Release from the office of the State Superintendent of Schools:
CHARLESTON, W.Va. — The West Virginia Board of Education and State Superintendent W. Clayton Burch object to the proposed amendment to the Constitution of West Virginia as set forth in House Joint Resolution 1 (HJR1).
In 1958, the voters of West Virginia amended our state constitution to give general supervisory authority over the schools of our state to the State Board of Education. This amendment was undertaken in response to a legislatively commissioned study of West Virginia’s system of public education and was recognized as a necessary step to provide our state’s schools with a governance model that is thoughtful, managed by a diverse group of experts, and immune from the ebb and flow of politics.
HJR1 seeks to subject the State Board’s rule-making authority to the fluctuations of the legislative process. In doing so, the State Board would lose its ability to respond swiftly to the needs of teachers and students throughout the year. Decisions affecting daily classroom life would be placed in the hands of a partisan Legislature that changes every two years. This amendment would give a large and ever-changing body the authority to alter the shape of our classrooms with each new election.
The West Virginia Board of Education is comprised of experts from diverse backgrounds and educational expertise who are appointed by the governor for overlapping terms. This ensures continuity and a balance of political and geographic representation and creates stability for decision-making. Because members are appointed for nine-year terms and meet every month, they have the time to fully study and solicit broad stakeholder input on issues impacting our schools before issuing or amending policies. They also maintain a close daily connection to educators, allowing members to respond to student and personnel needs as they arise without unnecessary delay. This past year alone, the State Board was able to respond to numerous requests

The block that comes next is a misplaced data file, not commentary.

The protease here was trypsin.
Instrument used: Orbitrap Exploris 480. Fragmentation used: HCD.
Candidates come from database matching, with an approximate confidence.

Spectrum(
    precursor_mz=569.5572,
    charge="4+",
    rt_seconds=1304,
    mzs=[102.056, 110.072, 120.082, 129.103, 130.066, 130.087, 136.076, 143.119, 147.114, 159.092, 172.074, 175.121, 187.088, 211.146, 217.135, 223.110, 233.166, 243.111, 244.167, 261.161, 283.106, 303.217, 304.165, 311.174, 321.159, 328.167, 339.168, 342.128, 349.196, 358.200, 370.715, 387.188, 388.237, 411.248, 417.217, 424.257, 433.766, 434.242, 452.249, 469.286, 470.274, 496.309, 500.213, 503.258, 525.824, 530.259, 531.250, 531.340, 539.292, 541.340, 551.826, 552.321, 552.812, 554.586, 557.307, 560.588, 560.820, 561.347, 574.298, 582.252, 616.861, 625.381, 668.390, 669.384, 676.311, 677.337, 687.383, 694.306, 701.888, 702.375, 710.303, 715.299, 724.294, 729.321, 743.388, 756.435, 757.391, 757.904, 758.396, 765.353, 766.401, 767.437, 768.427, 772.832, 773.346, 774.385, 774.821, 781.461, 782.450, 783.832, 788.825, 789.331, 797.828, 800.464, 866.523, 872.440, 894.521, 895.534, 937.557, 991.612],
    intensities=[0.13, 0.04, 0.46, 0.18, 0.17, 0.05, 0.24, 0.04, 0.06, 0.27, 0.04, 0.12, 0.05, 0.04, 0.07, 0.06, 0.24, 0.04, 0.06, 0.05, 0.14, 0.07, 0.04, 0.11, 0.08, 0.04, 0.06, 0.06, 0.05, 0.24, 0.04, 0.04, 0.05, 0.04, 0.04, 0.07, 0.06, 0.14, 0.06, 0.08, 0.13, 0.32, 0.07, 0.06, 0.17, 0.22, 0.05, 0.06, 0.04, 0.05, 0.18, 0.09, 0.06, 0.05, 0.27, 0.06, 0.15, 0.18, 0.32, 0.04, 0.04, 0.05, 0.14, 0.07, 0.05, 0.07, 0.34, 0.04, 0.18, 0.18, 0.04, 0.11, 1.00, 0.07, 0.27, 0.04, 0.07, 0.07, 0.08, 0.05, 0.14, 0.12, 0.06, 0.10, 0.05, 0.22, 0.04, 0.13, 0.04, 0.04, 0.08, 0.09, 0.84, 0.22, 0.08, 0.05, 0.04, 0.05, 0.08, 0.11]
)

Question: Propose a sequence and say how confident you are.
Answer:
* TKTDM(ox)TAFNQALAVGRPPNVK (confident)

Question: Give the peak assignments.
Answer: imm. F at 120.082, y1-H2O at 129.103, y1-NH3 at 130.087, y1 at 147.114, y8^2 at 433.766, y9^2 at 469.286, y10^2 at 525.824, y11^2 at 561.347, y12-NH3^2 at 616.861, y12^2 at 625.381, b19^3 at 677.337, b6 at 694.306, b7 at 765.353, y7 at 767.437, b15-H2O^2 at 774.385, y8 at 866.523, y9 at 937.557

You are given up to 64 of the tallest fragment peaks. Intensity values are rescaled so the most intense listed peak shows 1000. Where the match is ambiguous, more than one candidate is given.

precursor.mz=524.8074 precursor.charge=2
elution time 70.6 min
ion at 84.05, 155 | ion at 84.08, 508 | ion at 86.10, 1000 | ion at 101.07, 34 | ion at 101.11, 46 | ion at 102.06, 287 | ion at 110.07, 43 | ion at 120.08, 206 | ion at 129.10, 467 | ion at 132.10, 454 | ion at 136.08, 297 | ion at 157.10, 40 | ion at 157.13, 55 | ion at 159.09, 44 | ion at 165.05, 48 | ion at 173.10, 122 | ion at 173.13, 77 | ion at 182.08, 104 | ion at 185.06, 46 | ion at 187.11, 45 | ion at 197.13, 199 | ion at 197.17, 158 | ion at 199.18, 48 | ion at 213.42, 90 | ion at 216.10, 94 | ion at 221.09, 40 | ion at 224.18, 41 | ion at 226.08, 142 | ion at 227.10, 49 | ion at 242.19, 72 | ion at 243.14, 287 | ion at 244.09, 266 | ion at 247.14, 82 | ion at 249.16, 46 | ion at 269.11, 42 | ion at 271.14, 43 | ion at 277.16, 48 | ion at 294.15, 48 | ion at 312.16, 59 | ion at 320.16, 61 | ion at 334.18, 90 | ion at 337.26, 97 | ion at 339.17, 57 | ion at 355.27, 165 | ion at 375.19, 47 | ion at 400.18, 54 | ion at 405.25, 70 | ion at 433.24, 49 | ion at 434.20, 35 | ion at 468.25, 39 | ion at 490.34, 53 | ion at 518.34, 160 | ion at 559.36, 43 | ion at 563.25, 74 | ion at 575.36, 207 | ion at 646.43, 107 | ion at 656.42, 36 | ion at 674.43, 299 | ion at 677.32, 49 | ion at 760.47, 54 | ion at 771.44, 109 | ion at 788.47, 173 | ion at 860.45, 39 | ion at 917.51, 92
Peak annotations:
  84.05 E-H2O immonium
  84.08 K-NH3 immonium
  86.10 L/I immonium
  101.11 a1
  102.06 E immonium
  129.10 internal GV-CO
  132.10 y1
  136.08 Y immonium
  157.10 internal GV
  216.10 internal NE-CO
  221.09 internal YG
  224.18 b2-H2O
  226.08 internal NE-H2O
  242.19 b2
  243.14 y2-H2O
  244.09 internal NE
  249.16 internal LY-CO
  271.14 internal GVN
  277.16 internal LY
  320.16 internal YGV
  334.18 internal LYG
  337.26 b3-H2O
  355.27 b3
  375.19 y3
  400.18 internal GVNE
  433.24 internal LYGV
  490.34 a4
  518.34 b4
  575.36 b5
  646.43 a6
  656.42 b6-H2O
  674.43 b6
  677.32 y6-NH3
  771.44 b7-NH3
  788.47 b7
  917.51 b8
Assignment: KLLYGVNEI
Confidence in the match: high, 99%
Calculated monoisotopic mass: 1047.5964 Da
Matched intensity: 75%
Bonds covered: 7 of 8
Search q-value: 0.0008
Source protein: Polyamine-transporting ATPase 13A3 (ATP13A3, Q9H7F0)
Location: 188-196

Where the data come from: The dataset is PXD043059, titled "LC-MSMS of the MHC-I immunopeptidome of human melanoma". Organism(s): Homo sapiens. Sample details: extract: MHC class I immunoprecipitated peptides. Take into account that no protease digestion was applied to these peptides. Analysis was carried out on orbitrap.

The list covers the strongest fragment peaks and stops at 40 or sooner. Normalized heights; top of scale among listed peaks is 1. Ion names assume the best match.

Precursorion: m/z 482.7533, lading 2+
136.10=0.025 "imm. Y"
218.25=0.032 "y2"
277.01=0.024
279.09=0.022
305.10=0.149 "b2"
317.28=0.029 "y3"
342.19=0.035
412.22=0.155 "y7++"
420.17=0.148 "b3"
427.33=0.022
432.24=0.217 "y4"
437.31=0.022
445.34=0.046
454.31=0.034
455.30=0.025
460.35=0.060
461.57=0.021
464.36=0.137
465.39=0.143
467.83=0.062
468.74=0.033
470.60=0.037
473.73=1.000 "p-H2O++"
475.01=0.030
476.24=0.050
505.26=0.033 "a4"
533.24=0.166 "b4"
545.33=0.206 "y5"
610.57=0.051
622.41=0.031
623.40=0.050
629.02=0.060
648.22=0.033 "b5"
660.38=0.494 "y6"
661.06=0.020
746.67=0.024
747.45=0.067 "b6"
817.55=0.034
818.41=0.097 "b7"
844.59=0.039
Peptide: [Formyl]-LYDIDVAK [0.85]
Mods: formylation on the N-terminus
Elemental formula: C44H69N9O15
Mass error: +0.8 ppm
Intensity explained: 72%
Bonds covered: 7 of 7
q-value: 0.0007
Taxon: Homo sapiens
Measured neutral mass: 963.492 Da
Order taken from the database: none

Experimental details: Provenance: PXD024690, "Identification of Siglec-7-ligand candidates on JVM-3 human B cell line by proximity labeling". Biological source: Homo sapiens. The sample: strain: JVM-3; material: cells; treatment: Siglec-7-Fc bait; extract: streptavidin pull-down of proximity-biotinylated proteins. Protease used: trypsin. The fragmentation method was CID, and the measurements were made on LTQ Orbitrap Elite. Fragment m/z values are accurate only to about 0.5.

for waivers of its rules each month to help schools navigate the unprecedented challenges of the COVID-19 pandemic. In past years, waivers have been granted on an as-needed basis to respond to emerging local needs in instructional matters, building concerns, and a myriad of other issues identified by county and school personnel. But even more important than the quick turnaround needed in the consideration of waivers, the Board has been able to ensure the stability of content standards – the essence of classroom learning – shielding them from shifting partisan politics. This preserves classroom consistency, sustains the work of West Virginia teachers who developed and wrote our standards, and allows schools to focus on equal access to a quality education for all West Virginia children.
The Constitution of West Virginia is our state government’s charter of principles and organization crafted toward the ends of justice and liberty for our state’s citizenry. It should be amended only in the interests of making our system of government more fair and efficient in promoting the welfare of all West Virginia residents. HJR1 will have the opposite effect, making our system of education less efficient, more chaotic, and subject to partisan politics. For these reasons, we must object.